Otsu
Sometimes it is best to rely on good luck than preparation. On our third night in Fukuoka, after visiting Kitaya Shuzo & Nishi Yoshida during the day, we met up with Seikai's friends from school for dinner at an organ meat izakaya (story on that experience coming soon). Afterward a few of us decided to have one more drink - shochu of course. Read More...
macanudo
One of the many challenges of introducing Americans to shochu is in getting them to understand what it is and how to enjoy it. Kitaya Shuzo, in cooperation with Club Macanudo, Cohiba Cigars, and the Robb Report, attempted to help with an event on Manhattan's Upper East Side on Monday, August 27th. Read More...
fukuoka yatai
A yatai is a small, mobile food stand with a few seats around the outdoor kitchen. In Fukuoka there were dozens of these stands lining sidewalks late night near popular drinking areas. After a full night of izakaya hoping and a bar or two you'll stumble to one of these stands for a meal to top it all off. This helps fight off the potential hangover and the food just tastes so good. Read More...
seikai maou
Obviously, as lovers of shochu and Awamori, we are enthusiastic about this entire class of spirits, not any particular brand or style. However, a strange thing happened on our recent trip to Japan. Seikai & I discovered a shochu that we both agree is far and away the most delicious shochu we've ever experienced. Among the 250+ shochu and Awamori we tried on the trip (in addition to the 120 or so available in the US), one stood out among the rest. Read More...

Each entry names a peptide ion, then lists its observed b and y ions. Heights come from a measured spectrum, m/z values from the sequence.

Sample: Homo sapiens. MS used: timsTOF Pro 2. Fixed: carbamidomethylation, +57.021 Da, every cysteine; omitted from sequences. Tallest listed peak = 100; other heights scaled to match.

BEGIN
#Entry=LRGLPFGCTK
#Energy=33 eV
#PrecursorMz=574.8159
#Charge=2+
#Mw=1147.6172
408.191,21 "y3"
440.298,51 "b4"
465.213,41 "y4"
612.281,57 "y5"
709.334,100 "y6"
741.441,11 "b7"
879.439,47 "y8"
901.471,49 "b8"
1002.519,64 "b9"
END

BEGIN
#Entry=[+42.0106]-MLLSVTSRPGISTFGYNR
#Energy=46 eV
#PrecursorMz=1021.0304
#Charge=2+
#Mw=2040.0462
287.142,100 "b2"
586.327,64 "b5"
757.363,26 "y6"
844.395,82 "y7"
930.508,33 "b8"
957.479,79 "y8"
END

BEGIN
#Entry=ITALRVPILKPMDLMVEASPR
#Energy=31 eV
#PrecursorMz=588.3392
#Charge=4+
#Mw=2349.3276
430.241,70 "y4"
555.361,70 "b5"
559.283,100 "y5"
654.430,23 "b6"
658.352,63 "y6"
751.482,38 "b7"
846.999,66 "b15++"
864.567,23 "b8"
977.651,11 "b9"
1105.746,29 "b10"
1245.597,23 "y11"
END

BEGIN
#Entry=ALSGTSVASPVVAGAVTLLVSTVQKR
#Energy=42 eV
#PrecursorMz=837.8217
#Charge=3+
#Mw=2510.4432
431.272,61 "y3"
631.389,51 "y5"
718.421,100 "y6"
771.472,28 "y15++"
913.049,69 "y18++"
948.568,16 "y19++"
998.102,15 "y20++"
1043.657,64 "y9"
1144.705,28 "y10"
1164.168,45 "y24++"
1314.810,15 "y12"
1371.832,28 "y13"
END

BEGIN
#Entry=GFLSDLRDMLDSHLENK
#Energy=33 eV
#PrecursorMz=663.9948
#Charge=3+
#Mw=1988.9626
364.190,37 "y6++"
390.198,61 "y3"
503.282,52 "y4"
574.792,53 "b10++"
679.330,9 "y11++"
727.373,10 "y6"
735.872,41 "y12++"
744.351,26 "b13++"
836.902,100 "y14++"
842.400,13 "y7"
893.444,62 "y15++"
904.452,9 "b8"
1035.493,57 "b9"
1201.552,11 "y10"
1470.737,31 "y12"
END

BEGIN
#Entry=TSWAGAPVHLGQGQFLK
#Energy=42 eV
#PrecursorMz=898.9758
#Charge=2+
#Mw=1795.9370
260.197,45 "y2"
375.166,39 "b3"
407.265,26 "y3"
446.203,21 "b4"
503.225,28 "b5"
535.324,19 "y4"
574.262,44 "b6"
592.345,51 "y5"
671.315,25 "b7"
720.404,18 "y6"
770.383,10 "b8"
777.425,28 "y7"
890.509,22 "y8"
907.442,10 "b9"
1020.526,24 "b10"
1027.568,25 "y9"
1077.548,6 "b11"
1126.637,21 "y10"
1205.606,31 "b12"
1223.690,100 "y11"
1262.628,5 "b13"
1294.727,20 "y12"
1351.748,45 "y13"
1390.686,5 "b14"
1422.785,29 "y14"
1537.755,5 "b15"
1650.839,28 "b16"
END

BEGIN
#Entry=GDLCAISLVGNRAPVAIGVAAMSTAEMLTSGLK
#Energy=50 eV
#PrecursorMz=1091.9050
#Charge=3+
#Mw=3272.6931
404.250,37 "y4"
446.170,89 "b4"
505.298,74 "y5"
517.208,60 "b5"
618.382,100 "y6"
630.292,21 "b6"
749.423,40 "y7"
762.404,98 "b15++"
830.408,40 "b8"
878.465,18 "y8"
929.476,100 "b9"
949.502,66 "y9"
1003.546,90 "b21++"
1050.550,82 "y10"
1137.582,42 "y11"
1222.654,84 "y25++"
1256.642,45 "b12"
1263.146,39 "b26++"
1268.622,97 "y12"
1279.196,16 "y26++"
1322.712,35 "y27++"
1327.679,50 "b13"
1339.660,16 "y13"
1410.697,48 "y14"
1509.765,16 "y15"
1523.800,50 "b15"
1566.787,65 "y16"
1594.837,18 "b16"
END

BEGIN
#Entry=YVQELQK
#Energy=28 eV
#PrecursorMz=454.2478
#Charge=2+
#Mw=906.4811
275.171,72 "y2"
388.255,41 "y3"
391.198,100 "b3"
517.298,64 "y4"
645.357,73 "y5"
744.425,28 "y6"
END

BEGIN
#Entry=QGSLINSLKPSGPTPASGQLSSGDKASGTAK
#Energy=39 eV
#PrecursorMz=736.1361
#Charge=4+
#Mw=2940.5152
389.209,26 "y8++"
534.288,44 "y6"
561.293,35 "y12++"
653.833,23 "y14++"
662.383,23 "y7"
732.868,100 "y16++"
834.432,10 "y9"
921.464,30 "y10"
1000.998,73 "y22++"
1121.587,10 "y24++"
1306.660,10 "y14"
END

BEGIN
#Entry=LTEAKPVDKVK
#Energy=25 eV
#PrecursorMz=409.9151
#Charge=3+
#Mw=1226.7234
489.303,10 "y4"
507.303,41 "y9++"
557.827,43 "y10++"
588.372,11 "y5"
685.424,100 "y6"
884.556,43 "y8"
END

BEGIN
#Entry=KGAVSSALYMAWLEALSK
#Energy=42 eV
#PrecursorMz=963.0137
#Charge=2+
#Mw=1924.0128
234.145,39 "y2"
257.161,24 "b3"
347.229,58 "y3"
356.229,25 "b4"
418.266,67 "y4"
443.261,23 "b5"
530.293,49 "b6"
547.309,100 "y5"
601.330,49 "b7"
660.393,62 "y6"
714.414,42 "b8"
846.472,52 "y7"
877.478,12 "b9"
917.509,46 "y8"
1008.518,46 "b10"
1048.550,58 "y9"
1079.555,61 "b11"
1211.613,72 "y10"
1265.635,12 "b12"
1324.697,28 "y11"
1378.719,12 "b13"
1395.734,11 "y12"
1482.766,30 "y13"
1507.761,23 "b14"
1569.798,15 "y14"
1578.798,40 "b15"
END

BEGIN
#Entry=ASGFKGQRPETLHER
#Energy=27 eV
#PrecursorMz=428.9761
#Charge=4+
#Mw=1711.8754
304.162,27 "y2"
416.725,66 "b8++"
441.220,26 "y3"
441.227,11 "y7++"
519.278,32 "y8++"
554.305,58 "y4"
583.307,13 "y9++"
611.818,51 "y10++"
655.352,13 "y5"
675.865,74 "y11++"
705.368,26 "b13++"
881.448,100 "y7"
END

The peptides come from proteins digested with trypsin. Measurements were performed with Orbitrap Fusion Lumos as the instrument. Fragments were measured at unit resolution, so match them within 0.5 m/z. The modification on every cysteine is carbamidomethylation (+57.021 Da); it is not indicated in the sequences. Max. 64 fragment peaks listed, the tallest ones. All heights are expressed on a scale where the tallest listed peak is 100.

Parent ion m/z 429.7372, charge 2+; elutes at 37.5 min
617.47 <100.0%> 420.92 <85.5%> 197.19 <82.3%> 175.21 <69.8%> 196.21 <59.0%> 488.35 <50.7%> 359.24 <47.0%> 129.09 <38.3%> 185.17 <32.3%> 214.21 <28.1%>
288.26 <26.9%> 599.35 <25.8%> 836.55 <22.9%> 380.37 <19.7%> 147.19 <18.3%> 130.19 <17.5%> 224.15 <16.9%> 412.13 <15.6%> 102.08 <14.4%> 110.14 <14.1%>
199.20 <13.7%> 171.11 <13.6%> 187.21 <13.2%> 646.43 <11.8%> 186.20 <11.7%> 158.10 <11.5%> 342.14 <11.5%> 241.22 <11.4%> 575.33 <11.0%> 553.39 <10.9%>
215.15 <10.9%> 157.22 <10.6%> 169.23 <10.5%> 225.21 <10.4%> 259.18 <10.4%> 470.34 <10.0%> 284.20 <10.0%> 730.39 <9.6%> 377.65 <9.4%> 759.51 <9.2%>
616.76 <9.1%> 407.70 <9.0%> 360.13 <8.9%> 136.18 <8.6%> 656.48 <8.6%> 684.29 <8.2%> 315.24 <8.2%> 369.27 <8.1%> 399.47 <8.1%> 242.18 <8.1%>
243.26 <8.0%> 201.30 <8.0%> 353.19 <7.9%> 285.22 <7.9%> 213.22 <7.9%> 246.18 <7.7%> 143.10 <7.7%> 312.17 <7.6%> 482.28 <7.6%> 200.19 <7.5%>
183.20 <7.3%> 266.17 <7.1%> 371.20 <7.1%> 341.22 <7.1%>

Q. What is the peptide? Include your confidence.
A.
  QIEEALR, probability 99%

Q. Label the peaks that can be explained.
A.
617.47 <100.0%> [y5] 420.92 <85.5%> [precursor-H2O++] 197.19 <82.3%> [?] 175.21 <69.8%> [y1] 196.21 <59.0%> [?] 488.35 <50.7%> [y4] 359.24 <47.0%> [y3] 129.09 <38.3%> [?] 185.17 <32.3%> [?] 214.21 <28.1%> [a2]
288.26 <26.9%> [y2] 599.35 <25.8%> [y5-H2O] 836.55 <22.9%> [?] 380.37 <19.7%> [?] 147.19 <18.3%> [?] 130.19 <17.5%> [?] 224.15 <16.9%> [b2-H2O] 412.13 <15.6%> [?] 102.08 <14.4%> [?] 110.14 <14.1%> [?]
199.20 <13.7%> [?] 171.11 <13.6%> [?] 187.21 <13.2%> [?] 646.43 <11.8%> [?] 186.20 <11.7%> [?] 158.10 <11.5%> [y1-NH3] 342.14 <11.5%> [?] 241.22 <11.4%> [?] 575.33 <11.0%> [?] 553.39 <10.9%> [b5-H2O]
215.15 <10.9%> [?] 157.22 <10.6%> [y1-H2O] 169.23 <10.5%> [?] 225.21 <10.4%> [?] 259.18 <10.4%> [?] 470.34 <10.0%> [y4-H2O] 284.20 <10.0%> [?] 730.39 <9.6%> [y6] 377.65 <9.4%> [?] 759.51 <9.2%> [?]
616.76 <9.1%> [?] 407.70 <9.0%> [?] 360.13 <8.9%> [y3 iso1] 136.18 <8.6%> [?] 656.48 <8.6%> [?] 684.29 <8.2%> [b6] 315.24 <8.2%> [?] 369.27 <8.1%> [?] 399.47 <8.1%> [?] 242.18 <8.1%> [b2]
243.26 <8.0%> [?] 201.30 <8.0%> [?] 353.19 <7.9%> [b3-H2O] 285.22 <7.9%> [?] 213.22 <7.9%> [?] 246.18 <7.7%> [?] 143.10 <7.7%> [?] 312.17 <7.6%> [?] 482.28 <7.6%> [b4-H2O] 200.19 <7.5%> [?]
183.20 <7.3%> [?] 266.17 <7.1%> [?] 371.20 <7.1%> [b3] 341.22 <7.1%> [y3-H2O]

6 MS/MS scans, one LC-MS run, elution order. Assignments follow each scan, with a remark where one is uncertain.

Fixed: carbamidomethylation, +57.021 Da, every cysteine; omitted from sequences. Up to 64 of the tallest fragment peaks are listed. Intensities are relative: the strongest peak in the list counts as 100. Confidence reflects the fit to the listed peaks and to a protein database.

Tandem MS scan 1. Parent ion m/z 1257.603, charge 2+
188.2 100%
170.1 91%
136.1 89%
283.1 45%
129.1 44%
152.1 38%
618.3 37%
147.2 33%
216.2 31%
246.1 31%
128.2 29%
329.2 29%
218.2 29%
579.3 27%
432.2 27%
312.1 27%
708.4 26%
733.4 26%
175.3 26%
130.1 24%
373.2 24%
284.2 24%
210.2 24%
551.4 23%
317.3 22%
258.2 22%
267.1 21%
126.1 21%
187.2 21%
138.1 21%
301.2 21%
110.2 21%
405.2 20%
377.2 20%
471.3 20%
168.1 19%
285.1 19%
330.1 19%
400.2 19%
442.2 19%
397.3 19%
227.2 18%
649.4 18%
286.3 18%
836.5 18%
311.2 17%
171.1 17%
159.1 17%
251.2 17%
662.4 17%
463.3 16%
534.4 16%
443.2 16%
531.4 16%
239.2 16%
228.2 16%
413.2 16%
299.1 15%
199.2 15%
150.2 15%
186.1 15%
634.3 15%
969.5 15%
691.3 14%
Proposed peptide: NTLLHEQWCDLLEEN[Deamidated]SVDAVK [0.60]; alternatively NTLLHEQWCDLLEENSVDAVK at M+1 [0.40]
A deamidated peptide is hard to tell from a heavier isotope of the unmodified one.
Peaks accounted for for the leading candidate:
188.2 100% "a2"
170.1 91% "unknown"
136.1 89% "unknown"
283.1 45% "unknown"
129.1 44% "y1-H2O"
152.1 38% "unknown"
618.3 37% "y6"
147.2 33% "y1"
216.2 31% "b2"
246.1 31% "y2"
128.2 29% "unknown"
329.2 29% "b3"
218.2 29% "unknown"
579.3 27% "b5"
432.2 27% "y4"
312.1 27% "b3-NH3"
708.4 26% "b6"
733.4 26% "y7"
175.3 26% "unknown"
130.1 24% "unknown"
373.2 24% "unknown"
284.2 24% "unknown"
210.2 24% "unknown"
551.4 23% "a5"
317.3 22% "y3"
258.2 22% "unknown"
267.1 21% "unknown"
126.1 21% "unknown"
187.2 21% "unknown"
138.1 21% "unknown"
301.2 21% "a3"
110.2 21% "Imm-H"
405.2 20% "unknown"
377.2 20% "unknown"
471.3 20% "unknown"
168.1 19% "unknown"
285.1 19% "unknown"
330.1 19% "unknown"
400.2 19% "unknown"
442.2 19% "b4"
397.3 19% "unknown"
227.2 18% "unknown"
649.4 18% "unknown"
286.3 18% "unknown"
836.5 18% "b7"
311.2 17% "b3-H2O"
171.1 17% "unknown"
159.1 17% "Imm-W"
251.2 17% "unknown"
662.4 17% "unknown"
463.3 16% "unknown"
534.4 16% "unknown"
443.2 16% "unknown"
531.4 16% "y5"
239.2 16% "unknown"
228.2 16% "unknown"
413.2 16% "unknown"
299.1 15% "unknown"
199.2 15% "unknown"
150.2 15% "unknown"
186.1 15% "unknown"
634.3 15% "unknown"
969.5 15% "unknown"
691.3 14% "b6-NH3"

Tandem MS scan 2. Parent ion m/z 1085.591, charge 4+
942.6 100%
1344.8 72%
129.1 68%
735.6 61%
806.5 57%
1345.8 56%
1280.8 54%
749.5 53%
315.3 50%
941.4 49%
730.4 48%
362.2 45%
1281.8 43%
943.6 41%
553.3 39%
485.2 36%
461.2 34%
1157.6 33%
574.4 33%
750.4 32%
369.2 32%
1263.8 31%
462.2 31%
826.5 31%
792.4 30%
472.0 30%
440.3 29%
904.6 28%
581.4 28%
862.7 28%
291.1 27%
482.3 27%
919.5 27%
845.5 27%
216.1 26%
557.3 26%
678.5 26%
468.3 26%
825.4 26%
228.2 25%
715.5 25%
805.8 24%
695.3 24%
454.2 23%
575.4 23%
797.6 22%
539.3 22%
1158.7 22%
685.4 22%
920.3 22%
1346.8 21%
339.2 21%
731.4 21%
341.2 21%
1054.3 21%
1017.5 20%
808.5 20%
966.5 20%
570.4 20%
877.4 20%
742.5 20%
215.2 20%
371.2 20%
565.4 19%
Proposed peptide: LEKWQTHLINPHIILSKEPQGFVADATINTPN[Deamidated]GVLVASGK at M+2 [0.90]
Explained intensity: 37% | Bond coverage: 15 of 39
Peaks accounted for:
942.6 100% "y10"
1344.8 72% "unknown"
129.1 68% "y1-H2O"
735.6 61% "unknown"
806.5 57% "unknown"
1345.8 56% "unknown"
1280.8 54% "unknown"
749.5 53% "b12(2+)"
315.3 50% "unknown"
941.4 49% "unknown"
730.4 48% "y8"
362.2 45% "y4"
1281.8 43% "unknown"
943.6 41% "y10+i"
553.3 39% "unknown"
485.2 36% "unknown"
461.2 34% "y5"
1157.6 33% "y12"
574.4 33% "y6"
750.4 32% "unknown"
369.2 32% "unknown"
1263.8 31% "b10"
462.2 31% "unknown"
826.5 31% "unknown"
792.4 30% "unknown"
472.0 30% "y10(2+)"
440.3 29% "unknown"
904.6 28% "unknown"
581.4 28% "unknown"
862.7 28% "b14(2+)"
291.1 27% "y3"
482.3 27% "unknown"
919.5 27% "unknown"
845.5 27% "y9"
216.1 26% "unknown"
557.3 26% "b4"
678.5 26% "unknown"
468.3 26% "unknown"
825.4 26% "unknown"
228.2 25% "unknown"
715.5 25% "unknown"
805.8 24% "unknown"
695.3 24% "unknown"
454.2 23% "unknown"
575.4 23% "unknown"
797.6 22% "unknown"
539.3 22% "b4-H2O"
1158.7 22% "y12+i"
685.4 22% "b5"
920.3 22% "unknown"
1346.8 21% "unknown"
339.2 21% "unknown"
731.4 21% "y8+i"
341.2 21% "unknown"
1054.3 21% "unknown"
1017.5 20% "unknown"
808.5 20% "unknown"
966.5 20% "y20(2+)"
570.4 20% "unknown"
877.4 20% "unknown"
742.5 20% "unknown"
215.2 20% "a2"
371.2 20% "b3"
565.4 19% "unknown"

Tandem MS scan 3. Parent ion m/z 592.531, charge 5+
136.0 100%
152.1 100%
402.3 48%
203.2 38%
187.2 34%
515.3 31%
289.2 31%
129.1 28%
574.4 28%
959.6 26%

satsuma shiranami
It is difficult to differentiate the experience of drinking sweet potato shochu from drinking Satsuma Shiranami. This may be the definitive flavor profile for an authentic Kagoshima imo shochu. While white koji is used to mellow out the flavor, normal pressure distillation brings out everything it can from the kogane sengan sweet potatoes. Read More...
IMG_9095
95% of Nishi Yoshida's production is barley shochu. They also make small runs of some niche products such as chestnut and carrot, but barley predominates. In the past they made sweet potato and rice shochu, but switched to barley in the 1980s, distilling for their own labels and for other shochu makers. Their production facility is also substantially smaller than Kitaya, producing approximately 1,200 kilo-liters per year. Read More...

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